The streets and public buildings of the town were elaborately and beautifully decorated in national colors, and suspended across Main Street, banners were hung with the word “Welcome” on them in letters to catch the eye of every passerby. On the corner of Fifth and Main Streets, a booth was beautifully decorated, and here the badges of the day were bestowed upon the Veterans.

Governor [Robert B.] Glenn was met at the train at 10 o’clock, and driven in a carriage to the handsome home of Col. N. A. McLean. The Red Springs Daughters of the Confederacy were met at the station and taken to the home of Mr. & Mrs. McIntyre, where a splendid reception was tendered them.

The parade started at 11 o’clock at the Waverly hotel, in charge of Capt. A. J. McKinnon, chief marshal. First came the marshals, numbering about 75, on prancing horses with sashes of national colors flying in the breeze, making as fine an appearance of any body of horsemen could desire; following in succession came the Lumberton and Maxton brass bands, making every pulse [quicken] as they steadily marched and played stirring martial music; [then] the Maxton Guards, Lumber Bridge Infantry, Camps Ryan Hoke and Rowland [of the] United Confederate Veterans, numbering about five hundred, led by Capt. [James] I. Metts of Wilmington . . . the old Confederate flag of the Fifty-first [North Carolina] Regiment was borne by Gen. S. J. Cobb, marching to the time of the music and wearing with pride their badges of honor.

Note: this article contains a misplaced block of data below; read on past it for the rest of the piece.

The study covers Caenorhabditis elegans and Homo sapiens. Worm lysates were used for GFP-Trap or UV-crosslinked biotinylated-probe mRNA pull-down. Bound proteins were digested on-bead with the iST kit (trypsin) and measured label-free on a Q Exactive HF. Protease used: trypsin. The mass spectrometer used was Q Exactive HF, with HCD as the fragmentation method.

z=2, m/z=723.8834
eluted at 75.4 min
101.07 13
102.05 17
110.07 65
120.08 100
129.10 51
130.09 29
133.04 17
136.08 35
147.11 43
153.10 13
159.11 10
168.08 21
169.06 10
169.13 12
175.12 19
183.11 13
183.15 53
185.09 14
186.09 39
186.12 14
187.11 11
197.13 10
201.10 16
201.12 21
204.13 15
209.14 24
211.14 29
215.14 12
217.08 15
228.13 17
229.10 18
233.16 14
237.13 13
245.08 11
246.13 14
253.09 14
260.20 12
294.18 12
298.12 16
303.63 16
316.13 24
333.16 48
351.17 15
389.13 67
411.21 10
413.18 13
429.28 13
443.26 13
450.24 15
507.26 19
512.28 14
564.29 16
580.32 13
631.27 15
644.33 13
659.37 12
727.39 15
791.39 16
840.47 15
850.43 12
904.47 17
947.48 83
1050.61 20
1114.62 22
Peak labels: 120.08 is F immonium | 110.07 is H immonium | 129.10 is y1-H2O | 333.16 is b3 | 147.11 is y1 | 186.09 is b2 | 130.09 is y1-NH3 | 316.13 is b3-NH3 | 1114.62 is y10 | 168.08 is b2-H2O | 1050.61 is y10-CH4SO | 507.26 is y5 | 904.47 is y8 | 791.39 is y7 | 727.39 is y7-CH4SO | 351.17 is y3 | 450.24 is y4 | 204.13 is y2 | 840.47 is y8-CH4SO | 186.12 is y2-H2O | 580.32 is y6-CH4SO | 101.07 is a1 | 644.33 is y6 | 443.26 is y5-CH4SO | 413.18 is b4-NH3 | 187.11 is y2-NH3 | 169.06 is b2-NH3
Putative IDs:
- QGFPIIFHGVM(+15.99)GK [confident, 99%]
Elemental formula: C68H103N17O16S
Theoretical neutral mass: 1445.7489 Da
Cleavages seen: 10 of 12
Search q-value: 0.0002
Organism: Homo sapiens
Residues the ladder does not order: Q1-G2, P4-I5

The sight of these veterans, the men who faced death long ago for their country and future generations [inspired] the hearts of all, and too, it was a scene of pathos. Some who received lifelong injuries, and others who faced the guns and death so fearlessly in the 60’s are bowed with age, but from the eyes of these worn veterans, flashed the fires of old time courage and vigor. As they marched along cheer after cheer arose from the vast throng and the enthusiasm was great.